An Initial Overview of Last Year's IT Market
- By Alexander Zagnetko
- Jan. 25 2011 00:00
IDC Russia / CIS
Although 2010 is already in the past, reviewing its final results is somewhat premature. We will have a clear picture of the fourth quarter of 2010 only in February 2011, and it is the last quarter of any given year that tends to be the most significant for most segments of the IT market. Still, IDC’s preliminary data testify that almost all its predictions for the year have become reality. At the end of 2009, hardly anyone believed that the Russian market would start recovering at a quick rate. Nevertheless, just as we expected, the volume of sales and the number of new deals have grown significantly in the IT market’s three main sectors: software, hardware and services.
Should one be entirely optimistic about the future of Russia’s IT market? Not necessarily. Even though we expect that sales in most segments of the market will exceed pre-crisis levels, it is necessary to point out a few potential problems. The long-standing correlation between the price of hydrocarbons and the performance of the Russian IT market still exists. Unfortunately, the Russian economy remains poorly diversified and heavily dependent on the energy market. Those who traditionally invest in IT systems and services in Russia are in one way or another affiliated with enterprises involved in the extraction of oil and gas. Together with a high level of corruption and rather ambiguous criteria for evaluating the effectiveness of implemented systems, this contributes to a unique supply-demand situation.
When revenues from selling natural resources are on the rise, we generally see an upsurge in IT investments. As healthy changes in the economic and political climate of Russia appear uncertain, it is hard to expect vigorous growth among small- and medium-sized businesses, which are the main consumers of IT solutions in developed countries. Therefore, the information technology landscape in our country will remain “exotic.” Several of the largest monopolies, and to a lesser degree the government, will continue acquiring the most up-to-date, technologically advanced and expensive systems. Whether these systems will be used efficiently is another question. At the same time, other users will be opting for economical solutions, trying to get the maximum from the products they can afford.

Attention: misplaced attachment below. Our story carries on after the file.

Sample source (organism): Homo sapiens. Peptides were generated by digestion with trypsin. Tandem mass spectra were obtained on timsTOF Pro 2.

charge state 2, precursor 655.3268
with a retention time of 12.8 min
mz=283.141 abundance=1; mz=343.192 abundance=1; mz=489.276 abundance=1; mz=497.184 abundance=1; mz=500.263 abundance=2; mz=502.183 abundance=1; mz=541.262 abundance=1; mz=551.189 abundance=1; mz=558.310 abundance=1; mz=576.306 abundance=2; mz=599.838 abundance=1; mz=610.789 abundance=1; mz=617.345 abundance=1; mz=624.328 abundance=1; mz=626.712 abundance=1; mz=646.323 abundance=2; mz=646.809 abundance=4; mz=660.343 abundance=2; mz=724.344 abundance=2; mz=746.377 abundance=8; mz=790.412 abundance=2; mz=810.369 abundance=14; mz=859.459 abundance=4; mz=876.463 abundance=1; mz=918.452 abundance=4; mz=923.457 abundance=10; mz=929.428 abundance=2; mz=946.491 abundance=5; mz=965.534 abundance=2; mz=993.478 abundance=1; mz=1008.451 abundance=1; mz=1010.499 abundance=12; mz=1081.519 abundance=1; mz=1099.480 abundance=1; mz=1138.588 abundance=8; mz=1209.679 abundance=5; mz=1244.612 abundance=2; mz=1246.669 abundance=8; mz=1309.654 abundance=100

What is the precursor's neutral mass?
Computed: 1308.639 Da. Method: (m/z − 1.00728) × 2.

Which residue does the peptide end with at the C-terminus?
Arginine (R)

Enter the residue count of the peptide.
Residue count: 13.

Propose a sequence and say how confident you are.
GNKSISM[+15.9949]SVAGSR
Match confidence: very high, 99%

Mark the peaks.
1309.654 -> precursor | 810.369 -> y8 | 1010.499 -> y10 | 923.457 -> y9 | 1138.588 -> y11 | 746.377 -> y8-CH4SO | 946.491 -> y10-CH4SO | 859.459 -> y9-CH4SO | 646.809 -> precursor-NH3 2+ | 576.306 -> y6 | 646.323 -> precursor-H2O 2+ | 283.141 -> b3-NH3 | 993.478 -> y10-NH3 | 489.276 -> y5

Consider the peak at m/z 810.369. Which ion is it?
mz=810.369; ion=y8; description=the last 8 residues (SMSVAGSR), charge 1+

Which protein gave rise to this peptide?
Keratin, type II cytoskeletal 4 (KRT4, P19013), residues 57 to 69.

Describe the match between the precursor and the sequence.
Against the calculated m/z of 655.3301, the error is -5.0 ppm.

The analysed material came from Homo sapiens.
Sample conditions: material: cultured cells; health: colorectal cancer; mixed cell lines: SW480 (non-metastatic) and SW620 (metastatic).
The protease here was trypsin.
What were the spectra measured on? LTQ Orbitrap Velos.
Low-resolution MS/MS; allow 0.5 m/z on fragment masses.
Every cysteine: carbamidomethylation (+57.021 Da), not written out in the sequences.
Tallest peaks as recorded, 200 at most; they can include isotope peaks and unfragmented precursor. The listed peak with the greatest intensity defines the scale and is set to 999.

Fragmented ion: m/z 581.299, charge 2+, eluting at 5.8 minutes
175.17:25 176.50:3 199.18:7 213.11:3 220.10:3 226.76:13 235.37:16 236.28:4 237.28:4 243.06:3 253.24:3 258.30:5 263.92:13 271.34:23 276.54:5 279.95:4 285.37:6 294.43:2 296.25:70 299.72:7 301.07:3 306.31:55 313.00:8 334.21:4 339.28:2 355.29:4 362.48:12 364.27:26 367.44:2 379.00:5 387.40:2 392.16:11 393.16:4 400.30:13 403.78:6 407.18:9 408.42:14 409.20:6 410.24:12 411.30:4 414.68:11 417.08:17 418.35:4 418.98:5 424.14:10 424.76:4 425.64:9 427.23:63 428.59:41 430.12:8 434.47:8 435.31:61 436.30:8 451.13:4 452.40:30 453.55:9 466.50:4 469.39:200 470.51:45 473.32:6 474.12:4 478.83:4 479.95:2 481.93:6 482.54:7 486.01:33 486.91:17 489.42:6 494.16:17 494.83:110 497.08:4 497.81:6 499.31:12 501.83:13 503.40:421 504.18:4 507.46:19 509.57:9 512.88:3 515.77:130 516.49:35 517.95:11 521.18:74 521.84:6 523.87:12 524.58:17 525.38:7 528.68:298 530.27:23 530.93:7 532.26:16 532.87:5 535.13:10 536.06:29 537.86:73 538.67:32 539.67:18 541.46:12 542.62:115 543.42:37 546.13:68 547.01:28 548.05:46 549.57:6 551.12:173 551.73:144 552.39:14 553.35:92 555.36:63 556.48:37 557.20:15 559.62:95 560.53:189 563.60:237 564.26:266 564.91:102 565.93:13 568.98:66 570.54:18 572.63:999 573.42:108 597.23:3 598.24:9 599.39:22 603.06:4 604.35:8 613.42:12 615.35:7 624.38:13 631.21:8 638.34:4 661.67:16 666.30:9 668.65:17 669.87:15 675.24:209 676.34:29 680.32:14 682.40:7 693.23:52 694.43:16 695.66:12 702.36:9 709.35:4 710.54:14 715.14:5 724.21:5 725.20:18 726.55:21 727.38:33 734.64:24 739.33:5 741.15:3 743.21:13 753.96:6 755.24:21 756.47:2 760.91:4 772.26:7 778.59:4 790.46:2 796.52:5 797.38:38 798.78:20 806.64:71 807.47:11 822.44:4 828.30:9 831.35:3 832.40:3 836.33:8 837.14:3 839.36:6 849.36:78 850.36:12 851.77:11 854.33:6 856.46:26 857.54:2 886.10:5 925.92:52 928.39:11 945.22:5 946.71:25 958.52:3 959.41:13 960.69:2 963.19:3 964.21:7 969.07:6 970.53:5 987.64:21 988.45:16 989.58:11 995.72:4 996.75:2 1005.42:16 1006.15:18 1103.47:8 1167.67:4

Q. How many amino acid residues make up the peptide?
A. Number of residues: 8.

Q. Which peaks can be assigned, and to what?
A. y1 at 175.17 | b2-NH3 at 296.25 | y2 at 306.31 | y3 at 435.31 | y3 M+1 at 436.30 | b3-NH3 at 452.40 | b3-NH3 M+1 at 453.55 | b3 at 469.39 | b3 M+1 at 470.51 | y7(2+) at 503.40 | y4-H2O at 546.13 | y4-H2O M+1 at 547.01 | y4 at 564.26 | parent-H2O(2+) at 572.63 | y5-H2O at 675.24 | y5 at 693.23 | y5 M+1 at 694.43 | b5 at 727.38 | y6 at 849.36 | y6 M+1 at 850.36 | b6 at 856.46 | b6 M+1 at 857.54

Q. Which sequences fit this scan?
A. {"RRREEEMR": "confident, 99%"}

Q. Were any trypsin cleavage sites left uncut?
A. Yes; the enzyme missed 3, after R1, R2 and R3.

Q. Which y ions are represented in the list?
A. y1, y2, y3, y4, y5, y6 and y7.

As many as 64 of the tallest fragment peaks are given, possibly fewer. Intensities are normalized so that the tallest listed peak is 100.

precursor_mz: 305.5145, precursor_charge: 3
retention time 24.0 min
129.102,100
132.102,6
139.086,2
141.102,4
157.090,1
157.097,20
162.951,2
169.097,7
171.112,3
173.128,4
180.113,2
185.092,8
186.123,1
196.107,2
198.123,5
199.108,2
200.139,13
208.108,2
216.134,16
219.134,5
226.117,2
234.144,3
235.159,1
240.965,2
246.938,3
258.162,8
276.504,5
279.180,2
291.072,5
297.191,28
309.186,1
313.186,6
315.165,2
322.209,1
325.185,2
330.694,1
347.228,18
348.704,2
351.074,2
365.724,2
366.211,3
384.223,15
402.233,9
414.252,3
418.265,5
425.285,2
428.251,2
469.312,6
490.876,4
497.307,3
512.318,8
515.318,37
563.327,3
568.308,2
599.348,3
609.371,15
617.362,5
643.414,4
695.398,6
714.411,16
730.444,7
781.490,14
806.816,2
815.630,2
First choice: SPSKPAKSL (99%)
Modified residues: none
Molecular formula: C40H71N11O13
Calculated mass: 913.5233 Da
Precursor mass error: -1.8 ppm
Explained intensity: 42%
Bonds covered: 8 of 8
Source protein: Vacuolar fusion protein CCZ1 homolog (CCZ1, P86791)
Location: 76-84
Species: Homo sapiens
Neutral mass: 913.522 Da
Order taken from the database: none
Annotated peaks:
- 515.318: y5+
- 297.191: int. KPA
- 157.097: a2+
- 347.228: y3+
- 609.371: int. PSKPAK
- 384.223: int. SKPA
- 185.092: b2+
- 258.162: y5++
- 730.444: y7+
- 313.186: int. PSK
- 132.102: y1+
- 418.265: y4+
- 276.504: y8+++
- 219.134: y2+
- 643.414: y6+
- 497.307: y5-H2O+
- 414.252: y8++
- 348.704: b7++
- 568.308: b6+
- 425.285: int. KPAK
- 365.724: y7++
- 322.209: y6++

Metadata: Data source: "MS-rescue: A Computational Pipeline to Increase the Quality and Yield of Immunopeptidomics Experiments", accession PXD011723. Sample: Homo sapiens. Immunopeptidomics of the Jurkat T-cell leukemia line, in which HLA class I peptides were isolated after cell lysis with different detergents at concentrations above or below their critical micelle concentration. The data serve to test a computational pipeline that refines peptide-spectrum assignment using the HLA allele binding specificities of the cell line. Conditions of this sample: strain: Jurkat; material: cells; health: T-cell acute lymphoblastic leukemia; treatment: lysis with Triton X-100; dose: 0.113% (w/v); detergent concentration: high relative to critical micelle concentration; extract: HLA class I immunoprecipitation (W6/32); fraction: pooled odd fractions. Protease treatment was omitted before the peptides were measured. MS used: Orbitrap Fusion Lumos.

The most noteworthy trends of 2010 include a move toward storage and server virtualization, significant interest from corporate and home users in notebooks of various form factors, the growth of commercial data centers, and demand for IT resource consolidation and management software. Another important feature of the year was the active penetration of the Russian IT market by a number of Chinese companies. As was expected, they gained at the expense of the small number of Russian hardware manufacturers.
Throughout 2010, a number of market players were active in their efforts to promote all-in-one solutions, which is when hardware is offered as a bonus for enterprise-class applications. We should also say that the majority of advanced IT products and systems that are offered in Western Europe or the United States are available in Russia as well. What is different though, is the degree of adoption of these products. This has a lot to do with how they are used and in which infrastructures they are integrated. In that regard, the Russian IT industry often lags behind its foreign counterparts.